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If you want to feel comfortable and safe during the cold season, you should have a well-functioning gas furnace. One of the ways of ensuring it’s functioning properly is being in touch with how it works. That way, when it malfunctions, you’ll know when to worry and when not to. Unfortunately, like most people who are not very tech-savvy, it’s easy to think that your unit is too complex to make out its tiny details and features, even when it may not be.

Let’s begin by looking at the steps it takes to heat your home and the different components that are involved.

Step 1: Your Thermostat Kicks In

Whether it’s using natural gas or propane, your gas furnace is meant to convert cold air to warm air and distribute it throughout your house. The heating cycle is started by a component known as a thermostat that maintains a uniform temperature in your home.

It essentially switches your heating system on when the temperature drops below a certain setting and switches it off when the temperature reaches the setting. As soon as the temperature drops below your desired setting, this device relays a signal to your furnace to heat the cool air.

Step 2: Your Furnace Runs a Safety Check

When your furnace gets the signal to heat your home, it needs to make sure all the components in the heating system are working properly. It does so by running a safety check that involves diagnosing the health of the unit to prevent an explosion, fire, or carbon monoxide leak. Your furnace also has different sensors that interact with the circuit board.

They help in ensuring all the safety switches are in the right position before going ahead with the next step. If one of these switches is tripped, it immediately activates an emergency shut-off.

Step 3: Your Inducer Motor Begins Running

When the sensors fail to detect a malfunction in your system, a component known as the inducer starts. It removes any gas or debris that was left in the heat exchanger in the previous cycle. Essentially, this motor removes the air in the heat exchanger through the combustion flue, thereby creating the necessary draft to burn the flame. This keeps it running during the whole heating cycle.

Step 4: The Burners are Ignited

Once the inducer motor runs for a couple of seconds, the gas valve opens up and the gas moves past the pilot light for the burners to ignite. The burners are found in your unit’s combustion chamber. They burn different gases sucked by the motor, and the fuel coming from the oil or gas valve.

Step 5: Your Heat Exchanger Starts Warming Up

As the burners fire up, the heat exchanger starts warming up so that cool air is heated. The heat exchanger is a collection of coils looped together, and they usually contain a lot of heat. This heat is safely transferred to their outside environment.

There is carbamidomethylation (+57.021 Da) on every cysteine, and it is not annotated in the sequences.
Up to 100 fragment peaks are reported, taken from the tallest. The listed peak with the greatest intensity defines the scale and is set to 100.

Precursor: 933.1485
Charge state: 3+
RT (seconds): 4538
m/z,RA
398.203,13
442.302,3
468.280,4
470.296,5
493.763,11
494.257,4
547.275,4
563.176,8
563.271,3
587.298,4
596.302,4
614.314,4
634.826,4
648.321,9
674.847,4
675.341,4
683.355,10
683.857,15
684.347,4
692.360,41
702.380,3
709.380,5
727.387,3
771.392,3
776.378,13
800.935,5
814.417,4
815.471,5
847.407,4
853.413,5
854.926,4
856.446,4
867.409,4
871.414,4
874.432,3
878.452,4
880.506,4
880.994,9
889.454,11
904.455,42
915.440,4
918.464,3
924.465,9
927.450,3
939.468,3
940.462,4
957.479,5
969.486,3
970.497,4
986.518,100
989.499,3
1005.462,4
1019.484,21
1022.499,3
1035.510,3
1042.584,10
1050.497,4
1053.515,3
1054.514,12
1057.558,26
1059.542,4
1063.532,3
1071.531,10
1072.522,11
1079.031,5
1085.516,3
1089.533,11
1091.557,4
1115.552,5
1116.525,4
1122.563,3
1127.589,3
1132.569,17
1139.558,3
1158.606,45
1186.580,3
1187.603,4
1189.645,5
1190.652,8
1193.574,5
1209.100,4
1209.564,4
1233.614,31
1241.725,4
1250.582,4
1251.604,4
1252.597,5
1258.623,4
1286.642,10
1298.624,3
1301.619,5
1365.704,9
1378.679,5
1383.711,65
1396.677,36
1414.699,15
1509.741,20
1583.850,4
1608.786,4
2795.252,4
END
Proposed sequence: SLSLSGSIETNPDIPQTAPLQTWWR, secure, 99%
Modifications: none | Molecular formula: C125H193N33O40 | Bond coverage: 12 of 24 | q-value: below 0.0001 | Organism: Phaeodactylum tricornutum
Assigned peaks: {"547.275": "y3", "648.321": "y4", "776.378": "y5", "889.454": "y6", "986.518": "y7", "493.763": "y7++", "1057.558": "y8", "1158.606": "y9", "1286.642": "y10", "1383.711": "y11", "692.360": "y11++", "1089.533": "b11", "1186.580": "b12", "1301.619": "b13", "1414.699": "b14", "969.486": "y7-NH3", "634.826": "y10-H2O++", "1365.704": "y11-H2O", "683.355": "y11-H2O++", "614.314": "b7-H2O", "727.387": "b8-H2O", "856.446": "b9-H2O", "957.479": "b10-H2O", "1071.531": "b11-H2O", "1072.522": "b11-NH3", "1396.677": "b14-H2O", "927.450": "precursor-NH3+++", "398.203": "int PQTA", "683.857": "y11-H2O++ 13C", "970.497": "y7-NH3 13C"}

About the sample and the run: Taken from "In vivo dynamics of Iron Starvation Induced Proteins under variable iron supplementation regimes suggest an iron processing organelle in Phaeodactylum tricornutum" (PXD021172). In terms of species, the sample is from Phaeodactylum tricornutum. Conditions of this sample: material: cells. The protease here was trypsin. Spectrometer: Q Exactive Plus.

Step 6: The Flue Releases the Dangerous Gases

As the heat is created within your heat exchanger from gas and flame, it flows through the loop. However, this leads to a toxic concoction. Luckily, your furnace is designed to release the gas through the flue once it goes through the loops.

Step 7: Your Blower Starts Running

Once the burners warm up your heat exchanger for about 30 minutes, the unit’s blower motor starts. Its job is to transfer the warm air to your rooms. Firstly, this part blows air over the outer surface of the heat exchanger coils. This is the point at which the air is heated. After that, the air is sent through your home’s ductwork where it is distributed to the different rooms.

How Your Furnace Operates Safely

A long time ago, heating systems often caused numerous disasters in homes; they didn’t have the necessary safety measures. People had to deal with CO poisoning incidences, fires, explosions, and extreme heating inefficiencies. Today, we are lucky to have furnaces that are very safe. They have several switches and detectors whose job is to prevent the problems above and keep our families safe.

Limit Switch

This component is located above your furnace’s heat exchanger. The limit switch helps in measuring the temperature outside another component known as the combustion chamber. If there are flames, or for some reason, the temperatures are too high, it means that there is a possibility of experiencing a fire.

This switch is meant to detect such issues. When it does, it shuts off the gas supply to your furnace immediately to keep the flame from spreading outside the combustion chamber. Similarly, it keeps the carbon monoxide from spreading into your home.

Thermocouple

If you’re using an older furnace that has the traditional pilot light, chances are you have this safety device. The thermocouple ensures that your unit’s pilot light is burning correctly. This component is connected to the system’s gas valve leading to the pilot light. Using its sensor, it detects the heat from the flame. If the flame is weak or goes out, the thermocouple cuts off the supply of gas to the pilot light to prevent gas from getting into other sensitive areas of your furnace.

Air Pressure Switch

If you’re using a newer furnace, then it definitely has a fan known as a daft inducer that runs after every heating cycle. This component sends the remaining gas out of the combustion chamber so that it clears out right before the subsequent cycle.

In the draft inducer is a safety device known as the air pressure switch. This device measures the amount of air being driven out by the inducer. If the pressure falls below the required level, it cuts off the gas being supplied to the system so that it doesn’t accumulate in the combustion chamber.

Carbon Monoxide Detector